This is something I'm looking into also. One good thing about going into a physical store is that if your prints don't turn out right (streaks, spots, wrong colors) you don't have to pay for them. I tried CopyMax, and while colors on digital prints were really rich (almost a little too dark... but not bad) my watercolor prints all came out funky colors.

As far as mounting on matboard, be very careful the type of matboard you use, and the type of adhesive. I've worked in a frame shop for two years now, and some of the things like that that come in are awefully done. Be sure to buy acid free matting, and an acid free spray adhesive. You may also want to see if your local frame shop can drymount your pictures for you, the result is much nicer, and it's completely permanent. They may not be able to depending on the finish of the photopaper, but most types are okay. Drymounting will also keep the print from warping at all over time, which is a big problem with prints mounted with other types of adhesive, and it is also completely acid free, so you won't ever have to worry about nasty yellowing or brittle paper.
6  HOME SWEET HOME / Interior Decorating: Discussion and Questions / Bedroom decorating progression! on: July 19, 2006 08:06:35 PM
Well crafty types, here’s the deal… I’m moving once again, and for the first time in 5 years, I’ll have a spot all to my self! This post is to catalogue my adventure in decorating my bedroom Smiley I may post more as I go through the rest of the apartment.

Step one: Daydreaming
Well, I’ve not chosen an apartment yet, but these are the things I know

1)   I can’t (wont) paint the walls. Repainting is a pain. So, I have to learn to live with white walls, and I have to make them look like they’re white on purpose.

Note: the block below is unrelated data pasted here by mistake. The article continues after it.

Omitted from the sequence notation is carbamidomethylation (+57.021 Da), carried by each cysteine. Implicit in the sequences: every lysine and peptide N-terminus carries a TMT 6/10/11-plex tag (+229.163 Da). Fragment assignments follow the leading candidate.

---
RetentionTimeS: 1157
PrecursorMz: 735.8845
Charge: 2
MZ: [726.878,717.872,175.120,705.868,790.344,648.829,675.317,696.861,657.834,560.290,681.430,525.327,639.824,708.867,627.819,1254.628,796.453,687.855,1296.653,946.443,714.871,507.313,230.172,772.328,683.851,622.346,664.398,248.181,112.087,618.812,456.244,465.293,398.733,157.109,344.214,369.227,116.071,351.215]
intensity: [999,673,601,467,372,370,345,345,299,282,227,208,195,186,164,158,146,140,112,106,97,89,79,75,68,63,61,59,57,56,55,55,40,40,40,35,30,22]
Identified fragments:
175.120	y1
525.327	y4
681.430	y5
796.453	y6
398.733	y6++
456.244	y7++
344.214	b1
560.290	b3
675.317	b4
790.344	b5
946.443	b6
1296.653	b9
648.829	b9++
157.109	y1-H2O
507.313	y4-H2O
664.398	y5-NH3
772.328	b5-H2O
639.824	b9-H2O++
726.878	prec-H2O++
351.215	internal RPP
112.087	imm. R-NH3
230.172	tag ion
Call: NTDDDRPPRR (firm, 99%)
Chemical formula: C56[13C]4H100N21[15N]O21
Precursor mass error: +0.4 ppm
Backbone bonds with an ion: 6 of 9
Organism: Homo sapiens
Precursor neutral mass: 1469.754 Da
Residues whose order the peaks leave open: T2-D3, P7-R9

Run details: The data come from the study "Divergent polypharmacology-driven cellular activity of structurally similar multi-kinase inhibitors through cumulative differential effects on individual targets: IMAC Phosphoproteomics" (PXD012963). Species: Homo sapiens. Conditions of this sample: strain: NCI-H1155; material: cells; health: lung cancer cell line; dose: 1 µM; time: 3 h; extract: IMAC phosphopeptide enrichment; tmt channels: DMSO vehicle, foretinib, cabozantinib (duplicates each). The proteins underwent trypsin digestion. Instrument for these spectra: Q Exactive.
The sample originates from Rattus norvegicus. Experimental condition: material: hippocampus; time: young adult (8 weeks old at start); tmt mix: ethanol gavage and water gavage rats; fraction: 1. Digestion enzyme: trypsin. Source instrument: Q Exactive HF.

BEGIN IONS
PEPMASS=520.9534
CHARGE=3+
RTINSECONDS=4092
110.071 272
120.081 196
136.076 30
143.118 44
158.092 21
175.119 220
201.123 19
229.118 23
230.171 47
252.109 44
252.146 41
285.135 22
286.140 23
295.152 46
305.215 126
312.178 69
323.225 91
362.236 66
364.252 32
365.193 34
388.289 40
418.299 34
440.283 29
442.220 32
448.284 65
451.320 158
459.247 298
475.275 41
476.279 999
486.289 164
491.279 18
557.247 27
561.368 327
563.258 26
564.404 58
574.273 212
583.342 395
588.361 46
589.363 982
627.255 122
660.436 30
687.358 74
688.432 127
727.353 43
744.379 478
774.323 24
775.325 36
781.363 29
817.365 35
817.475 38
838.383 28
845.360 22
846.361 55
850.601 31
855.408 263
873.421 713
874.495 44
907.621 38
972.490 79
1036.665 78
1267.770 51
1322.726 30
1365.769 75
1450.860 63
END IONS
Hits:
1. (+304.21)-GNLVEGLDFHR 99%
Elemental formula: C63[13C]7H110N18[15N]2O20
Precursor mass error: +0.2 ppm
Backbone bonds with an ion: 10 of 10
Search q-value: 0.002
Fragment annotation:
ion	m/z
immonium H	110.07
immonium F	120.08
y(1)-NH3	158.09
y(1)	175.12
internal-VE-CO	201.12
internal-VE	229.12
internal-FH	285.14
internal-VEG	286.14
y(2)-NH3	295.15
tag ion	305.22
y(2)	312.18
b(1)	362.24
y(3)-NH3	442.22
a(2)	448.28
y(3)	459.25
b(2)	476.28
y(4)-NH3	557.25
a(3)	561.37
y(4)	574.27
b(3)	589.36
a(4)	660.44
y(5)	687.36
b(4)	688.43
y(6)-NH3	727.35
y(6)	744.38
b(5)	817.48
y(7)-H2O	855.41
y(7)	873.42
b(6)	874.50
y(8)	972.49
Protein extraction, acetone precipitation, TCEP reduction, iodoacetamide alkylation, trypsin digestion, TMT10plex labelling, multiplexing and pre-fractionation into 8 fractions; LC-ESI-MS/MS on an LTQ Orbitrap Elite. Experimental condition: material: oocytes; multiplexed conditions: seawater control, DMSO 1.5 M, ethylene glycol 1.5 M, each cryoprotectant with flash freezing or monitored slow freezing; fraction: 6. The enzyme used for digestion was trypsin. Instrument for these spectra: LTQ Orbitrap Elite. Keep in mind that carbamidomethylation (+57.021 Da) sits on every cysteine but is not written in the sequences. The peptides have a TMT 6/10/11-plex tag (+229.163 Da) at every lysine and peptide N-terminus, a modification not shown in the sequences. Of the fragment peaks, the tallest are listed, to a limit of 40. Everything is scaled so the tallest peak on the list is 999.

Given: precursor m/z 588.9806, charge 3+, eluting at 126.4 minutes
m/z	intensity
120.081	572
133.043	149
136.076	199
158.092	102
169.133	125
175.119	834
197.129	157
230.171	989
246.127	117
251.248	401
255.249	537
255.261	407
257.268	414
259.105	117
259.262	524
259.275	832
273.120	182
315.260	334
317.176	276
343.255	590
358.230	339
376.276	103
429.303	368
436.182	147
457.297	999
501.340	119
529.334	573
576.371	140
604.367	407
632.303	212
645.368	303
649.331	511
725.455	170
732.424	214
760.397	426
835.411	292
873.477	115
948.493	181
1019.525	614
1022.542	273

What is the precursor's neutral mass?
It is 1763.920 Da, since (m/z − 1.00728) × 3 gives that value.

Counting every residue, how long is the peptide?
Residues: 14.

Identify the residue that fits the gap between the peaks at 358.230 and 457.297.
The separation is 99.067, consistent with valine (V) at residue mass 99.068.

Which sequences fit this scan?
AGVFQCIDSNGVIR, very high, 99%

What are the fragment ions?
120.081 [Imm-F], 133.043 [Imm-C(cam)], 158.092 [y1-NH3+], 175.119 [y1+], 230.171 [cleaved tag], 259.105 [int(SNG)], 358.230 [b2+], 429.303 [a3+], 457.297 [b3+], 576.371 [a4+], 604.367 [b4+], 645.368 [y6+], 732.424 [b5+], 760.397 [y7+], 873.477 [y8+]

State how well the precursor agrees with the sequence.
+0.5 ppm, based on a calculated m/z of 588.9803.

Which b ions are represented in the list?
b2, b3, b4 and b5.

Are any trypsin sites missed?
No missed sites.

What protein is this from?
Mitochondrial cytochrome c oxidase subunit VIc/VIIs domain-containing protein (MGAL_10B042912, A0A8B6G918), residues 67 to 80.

2)   The three main functions of the room will be reading (I have many books…), sleeping (duh), and play time *evil*. It has to be designed well to accommodate all of these comfortably.
3)   I have pieces of furniture that I plan to keep, and I need to incorporate around them. Queen sized bed, one side table, antique giant serpentine dresser that needs to be refinished, lots of beautifully framed fine art prints, all in different (and many in antique) gold frames, suede mats, and fillets. Working in a frame shop has its advantages. 
4)   And last, but certainly not least, the budget. I’m setting myself at $150. That’s way low, so I’ll have to be really innovative. I’ll be using as much stuff that I already own, or can nab off the street, as possible. I prefer decorating like this over buying everything new… older materials seem to add comfort to a space.

So! Watch out for updates on the bedroom decorating development!

~Val
7  MORE ART, LESS CRAFT / More Art, Less Craft: Completed Works / Re: Goth Lolita on a swing on: February 28, 2006 05:05:40 AM
Thank you! I totally understand what you mean though. I'm taking her and a few more pieces to a con next month, so hopefully I'll sell some prints. I've got anoter in the works that was from the same little sketch session, and I'm excited. Much darker, but still coming along very well. http://www.beyondthemists.com/wip/domwip3.jpg
Let me know what you think!
8  MORE ART, LESS CRAFT / More Art, Less Craft: Completed Works / Goth Lolita on a swing on: January 23, 2006 08:39:12 AM
This was a little side project of mine last semester, I started and finished her in my entomology lecture hall. I was very happy with the finished product, and even moreso when I had a print made, the colors were amazing. The whole thing started with a pencil sketch, and with lots of time and the help of my wacom tablet, this was the result.

http://www.beyondthemists.com/advertisements/Lolita.jpg
9  CLOTHING / Clothing: Completed Projects: Reconstructed / Re: Camo Army Jacket turned skirt on: November 01, 2005 04:19:38 AM
I did indeed have a good time at the show, Opeth was really great.

Nope, not from Edmonton, from Houston Texas Tongue
10  CLOTHING / Clothing: Completed Projects: Reconstructed / Re: Necktie Corset Belt - Now with tutorial on page 4 on: October 28, 2005 12:32:05 PM
That's great! Could you sketch out a tutorial?